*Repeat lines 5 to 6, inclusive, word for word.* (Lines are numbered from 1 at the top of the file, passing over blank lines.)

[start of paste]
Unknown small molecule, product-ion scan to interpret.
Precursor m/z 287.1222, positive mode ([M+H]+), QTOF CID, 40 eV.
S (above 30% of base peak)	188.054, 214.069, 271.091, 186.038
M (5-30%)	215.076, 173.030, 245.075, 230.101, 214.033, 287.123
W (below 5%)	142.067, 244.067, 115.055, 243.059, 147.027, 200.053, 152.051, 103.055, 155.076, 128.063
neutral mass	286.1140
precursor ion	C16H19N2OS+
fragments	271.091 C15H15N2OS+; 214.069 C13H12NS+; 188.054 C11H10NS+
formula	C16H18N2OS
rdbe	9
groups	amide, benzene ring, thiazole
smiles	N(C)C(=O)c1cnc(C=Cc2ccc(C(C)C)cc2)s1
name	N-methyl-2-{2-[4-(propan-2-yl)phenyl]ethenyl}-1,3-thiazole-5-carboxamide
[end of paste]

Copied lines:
W (below 5%)	142.067, 244.067, 115.055, 243.059, 147.027, 200.053, 152.051, 103.055, 155.076, 128.063
neutral mass	286.1140